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    American Border Security Is Clamoring for Drones

    Written by

    Brian Anderson

    Features Editor

    The US-Mexico border may be interminably Swiss-cheesing, with American border security seemingly unable able to get all its virtual fences in a row as cartel smuggling tech, already desperately ingenious, continues to keep northbound drugs one step ahead of authorities and much of the sensor tech they can throw money at. But that’s not stopping US Customs and Border Protection from moving forward with expanding its borderland drone fleet. The border agency has apparently inked a single-source contract with San Diego County-based aerospace stalwart General Atomics worth nearly a half-billion dollars.

    According to California Watch, the border agency locked the cushy, five-year deal with General Atomics last month. Whether CBP actually gets the money to spend, here, remains to be seen. It should noted that Congress has yet to approve funding beyond the 10th drone currently being flown by CPB.

    But should it all go through, the potential implications will be drastic—not in terms of drug seizures or in otherwise putting an end to the bloody awful narco wars (watch a former DEA agent explain to us how they won’t end), but for the ramping up of an already booming border-industrial complex. According to this document posted early this month to the Federal Business Opportunities website, CPB is slated to drop as much as $443 million on the GA deal. Some $237 million of that would go toward buying 14 drones and “related equipment.”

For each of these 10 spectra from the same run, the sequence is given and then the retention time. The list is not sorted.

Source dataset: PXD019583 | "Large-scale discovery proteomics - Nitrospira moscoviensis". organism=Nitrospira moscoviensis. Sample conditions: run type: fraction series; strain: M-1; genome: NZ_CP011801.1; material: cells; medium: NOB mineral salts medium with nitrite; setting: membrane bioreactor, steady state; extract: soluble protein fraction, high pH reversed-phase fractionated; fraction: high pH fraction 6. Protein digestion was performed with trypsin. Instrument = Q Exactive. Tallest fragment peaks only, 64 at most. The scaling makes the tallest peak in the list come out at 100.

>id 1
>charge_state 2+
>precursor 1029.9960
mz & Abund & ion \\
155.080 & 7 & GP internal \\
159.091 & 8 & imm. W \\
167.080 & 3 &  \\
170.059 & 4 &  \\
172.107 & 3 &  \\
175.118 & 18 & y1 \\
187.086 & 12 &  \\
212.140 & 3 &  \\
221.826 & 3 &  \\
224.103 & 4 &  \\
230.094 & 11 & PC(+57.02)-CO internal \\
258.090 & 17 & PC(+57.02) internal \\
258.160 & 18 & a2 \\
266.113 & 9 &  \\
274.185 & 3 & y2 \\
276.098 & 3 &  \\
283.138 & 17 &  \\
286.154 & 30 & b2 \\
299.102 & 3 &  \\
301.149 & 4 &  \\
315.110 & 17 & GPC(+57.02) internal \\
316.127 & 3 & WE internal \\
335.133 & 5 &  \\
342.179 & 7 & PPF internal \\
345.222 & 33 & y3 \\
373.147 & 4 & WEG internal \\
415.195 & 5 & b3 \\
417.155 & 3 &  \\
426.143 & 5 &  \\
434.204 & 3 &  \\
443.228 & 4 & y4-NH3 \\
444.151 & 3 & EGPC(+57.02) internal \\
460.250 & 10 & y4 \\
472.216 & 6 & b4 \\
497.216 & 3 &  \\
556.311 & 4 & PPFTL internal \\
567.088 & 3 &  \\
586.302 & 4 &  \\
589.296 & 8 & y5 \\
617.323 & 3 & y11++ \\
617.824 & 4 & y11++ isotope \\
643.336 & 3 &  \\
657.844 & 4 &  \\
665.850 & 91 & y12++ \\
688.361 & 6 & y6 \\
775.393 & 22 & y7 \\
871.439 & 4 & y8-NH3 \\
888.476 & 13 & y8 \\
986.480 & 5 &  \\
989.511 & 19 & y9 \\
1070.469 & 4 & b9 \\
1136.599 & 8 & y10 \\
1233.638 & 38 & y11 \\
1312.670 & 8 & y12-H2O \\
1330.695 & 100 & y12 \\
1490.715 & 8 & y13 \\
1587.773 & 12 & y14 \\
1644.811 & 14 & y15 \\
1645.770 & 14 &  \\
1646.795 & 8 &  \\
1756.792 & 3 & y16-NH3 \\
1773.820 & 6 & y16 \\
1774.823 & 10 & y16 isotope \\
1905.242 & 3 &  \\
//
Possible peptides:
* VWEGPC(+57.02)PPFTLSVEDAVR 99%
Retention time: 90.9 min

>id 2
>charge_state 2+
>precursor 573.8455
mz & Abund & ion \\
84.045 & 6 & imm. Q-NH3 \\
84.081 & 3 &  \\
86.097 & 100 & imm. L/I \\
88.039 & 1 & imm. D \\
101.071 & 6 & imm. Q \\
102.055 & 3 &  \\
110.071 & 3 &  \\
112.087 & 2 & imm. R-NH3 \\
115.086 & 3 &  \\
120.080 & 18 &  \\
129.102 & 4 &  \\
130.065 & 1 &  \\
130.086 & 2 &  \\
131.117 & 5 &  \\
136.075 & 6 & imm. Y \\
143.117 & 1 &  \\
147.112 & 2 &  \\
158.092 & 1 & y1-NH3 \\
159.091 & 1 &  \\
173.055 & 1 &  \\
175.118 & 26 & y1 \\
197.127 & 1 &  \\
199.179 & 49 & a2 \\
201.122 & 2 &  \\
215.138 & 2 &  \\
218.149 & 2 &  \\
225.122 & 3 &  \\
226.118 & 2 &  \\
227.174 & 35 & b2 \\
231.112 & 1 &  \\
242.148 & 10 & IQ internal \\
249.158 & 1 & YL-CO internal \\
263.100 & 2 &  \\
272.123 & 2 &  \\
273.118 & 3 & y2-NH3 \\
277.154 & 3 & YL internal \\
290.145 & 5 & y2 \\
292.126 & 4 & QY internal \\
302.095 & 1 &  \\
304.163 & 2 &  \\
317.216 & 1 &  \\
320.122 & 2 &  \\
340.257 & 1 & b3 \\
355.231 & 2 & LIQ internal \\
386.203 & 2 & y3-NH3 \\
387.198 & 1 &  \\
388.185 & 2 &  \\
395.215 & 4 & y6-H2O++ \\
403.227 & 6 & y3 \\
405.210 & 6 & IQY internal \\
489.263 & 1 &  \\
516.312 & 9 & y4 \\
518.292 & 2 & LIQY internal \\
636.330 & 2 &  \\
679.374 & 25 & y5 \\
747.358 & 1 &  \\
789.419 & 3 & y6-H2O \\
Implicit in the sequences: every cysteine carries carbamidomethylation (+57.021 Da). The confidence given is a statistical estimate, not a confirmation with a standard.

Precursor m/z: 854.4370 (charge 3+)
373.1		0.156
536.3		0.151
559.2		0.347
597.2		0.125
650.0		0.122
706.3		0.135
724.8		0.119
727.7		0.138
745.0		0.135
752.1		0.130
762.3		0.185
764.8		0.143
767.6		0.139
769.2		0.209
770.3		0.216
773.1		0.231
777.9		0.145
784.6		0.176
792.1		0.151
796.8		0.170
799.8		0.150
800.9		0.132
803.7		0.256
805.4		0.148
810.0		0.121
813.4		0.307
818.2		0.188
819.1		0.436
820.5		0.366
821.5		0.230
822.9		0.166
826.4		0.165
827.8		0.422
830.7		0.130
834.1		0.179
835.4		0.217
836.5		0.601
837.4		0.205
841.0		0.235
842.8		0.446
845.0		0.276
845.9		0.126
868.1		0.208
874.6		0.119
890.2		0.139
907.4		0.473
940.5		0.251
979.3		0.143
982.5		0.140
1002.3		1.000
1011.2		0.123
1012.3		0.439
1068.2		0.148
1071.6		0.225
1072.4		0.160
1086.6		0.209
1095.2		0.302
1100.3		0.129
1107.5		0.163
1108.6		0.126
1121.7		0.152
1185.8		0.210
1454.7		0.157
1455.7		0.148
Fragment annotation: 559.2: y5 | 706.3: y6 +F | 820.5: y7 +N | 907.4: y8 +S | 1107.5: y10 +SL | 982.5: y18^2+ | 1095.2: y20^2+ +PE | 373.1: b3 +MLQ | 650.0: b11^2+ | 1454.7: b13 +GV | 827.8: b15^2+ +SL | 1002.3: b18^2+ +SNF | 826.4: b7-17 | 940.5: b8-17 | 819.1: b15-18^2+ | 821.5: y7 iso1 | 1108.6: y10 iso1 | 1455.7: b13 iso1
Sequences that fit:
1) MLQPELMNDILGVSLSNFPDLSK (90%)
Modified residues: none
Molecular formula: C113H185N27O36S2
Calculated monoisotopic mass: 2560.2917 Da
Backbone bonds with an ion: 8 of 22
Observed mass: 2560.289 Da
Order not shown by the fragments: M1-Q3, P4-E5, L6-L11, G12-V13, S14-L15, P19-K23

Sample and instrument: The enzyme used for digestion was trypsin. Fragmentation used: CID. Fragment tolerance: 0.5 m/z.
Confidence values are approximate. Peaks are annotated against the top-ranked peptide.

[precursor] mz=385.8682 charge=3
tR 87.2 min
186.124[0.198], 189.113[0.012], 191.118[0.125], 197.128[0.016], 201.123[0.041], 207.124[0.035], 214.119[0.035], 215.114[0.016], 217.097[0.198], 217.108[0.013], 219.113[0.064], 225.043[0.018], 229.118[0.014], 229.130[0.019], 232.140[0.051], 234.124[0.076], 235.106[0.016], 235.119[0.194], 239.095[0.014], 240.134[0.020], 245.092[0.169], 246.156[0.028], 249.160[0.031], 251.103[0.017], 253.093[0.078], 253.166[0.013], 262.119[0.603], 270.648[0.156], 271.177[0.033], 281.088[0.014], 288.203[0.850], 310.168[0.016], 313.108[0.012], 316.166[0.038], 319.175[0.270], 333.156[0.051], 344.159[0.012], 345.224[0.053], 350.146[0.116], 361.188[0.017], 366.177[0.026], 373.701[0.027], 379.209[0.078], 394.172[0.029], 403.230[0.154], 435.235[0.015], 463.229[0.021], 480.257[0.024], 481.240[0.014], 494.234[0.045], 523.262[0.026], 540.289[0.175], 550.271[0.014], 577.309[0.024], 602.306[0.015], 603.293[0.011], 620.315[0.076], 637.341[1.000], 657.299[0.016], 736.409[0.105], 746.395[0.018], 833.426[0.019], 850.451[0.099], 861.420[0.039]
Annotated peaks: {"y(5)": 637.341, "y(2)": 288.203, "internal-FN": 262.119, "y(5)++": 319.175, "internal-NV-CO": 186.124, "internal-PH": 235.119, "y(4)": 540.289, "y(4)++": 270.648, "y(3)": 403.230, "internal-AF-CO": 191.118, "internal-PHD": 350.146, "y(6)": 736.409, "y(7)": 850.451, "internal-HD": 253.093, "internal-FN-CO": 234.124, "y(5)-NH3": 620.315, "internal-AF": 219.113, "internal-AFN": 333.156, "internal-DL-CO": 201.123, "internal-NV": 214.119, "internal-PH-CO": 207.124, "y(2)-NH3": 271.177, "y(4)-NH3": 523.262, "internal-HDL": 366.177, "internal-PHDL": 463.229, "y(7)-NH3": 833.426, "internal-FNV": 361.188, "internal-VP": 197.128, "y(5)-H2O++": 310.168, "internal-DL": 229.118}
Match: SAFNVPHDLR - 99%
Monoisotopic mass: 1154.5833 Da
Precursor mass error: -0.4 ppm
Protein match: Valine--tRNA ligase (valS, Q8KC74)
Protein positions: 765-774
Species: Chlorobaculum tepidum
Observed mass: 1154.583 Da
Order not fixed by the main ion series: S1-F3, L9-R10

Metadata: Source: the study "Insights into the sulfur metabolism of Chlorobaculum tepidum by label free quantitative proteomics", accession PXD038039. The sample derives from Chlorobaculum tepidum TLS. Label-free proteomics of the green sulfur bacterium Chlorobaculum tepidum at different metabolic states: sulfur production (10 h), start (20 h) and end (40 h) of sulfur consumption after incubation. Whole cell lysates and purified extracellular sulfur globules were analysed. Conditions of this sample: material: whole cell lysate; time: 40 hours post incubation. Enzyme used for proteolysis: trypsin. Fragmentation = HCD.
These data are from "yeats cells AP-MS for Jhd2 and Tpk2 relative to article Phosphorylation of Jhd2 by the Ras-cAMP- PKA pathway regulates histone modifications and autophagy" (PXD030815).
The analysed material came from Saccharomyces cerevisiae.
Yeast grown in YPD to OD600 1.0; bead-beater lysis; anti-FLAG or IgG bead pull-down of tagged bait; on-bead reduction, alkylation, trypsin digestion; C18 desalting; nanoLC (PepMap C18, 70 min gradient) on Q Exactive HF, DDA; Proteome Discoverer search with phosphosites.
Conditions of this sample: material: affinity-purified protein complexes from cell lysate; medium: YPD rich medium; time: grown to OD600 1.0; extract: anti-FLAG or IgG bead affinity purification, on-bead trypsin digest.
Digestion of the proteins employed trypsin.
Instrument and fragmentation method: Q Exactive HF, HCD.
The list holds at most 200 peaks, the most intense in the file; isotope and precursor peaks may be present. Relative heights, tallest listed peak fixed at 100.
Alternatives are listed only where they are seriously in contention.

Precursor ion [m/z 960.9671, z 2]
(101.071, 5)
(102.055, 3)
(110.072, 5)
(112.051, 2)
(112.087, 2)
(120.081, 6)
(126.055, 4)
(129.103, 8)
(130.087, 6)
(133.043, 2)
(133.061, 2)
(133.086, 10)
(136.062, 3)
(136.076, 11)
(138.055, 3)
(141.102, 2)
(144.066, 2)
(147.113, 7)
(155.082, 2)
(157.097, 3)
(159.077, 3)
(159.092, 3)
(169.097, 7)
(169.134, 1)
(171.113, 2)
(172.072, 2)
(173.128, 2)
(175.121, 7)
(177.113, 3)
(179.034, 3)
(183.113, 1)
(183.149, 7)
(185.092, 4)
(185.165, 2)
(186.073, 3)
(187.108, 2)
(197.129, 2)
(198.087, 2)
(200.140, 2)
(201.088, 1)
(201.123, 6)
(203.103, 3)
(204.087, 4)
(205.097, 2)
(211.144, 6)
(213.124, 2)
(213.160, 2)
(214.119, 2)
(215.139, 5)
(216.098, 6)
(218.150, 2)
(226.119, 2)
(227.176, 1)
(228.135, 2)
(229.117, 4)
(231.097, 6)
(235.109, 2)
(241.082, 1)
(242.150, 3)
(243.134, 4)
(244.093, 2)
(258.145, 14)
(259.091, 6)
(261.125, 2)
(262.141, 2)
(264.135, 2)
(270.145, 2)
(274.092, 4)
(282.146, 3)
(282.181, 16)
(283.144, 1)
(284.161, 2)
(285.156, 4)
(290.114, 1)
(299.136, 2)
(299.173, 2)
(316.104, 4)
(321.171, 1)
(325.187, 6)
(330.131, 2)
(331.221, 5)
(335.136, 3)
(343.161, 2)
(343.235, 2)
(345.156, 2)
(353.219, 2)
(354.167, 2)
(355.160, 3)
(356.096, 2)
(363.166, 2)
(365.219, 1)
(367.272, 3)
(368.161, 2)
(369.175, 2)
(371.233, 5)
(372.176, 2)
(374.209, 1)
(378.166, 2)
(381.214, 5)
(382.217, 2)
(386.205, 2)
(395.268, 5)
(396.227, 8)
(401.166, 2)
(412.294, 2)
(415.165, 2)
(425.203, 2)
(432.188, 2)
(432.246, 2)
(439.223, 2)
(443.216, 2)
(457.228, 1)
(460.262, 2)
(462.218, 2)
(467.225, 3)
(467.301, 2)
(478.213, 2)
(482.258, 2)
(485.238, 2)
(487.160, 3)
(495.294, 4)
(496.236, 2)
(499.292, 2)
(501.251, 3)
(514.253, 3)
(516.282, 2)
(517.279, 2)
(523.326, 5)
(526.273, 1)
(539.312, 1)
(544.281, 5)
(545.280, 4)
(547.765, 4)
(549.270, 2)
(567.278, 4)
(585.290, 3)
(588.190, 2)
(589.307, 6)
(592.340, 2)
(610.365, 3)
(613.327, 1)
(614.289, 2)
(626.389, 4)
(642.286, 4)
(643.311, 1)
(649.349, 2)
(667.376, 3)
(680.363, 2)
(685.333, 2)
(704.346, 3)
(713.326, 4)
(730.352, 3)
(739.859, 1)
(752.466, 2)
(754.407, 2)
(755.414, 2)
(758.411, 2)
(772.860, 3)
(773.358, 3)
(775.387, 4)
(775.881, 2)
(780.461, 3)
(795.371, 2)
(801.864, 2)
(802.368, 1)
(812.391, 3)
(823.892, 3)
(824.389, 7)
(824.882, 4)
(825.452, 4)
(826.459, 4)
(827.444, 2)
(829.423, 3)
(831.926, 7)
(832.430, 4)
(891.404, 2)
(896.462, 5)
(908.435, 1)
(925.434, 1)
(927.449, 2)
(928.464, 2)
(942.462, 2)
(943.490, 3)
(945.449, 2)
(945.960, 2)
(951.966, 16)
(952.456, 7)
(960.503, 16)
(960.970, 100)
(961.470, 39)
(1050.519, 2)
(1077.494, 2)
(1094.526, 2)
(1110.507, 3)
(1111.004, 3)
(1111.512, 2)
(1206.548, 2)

True, the entire US-Mexico border has been patrolled by Predators, so-called hunter-killer drones, since 2010, when a fourth drone—and money for two more—was added to the US’s trio of border Predators. A year later, CPB was flying eight drones, six of which were trained specifically on the southwestern border. Now, CPB wants even more—up to 24 drones in total, according to California Watch. This robot fleet will gaze down on both sides of the border and “along coastal regions,” untiring spies set on sniffing out drug traffickers and illegal immigrants making their way into the States.

    They may soon have an ally just up the road, if they don’t already. The San Diego Country sheriff seems to be in talks with another San Diego drone zone firm (which Motherboard checks out in our forthcoming doc), Datron World Communications, in acquiring the Scout, a micro surveillance drone.

    Top: Predator drone, post-mission, lands at Naval Air Station Corpus Christi, Texas (via Eric Gay / AP)

    Reach Brian at brian@motherboard.tv. @thebanderson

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    Topics: drones, border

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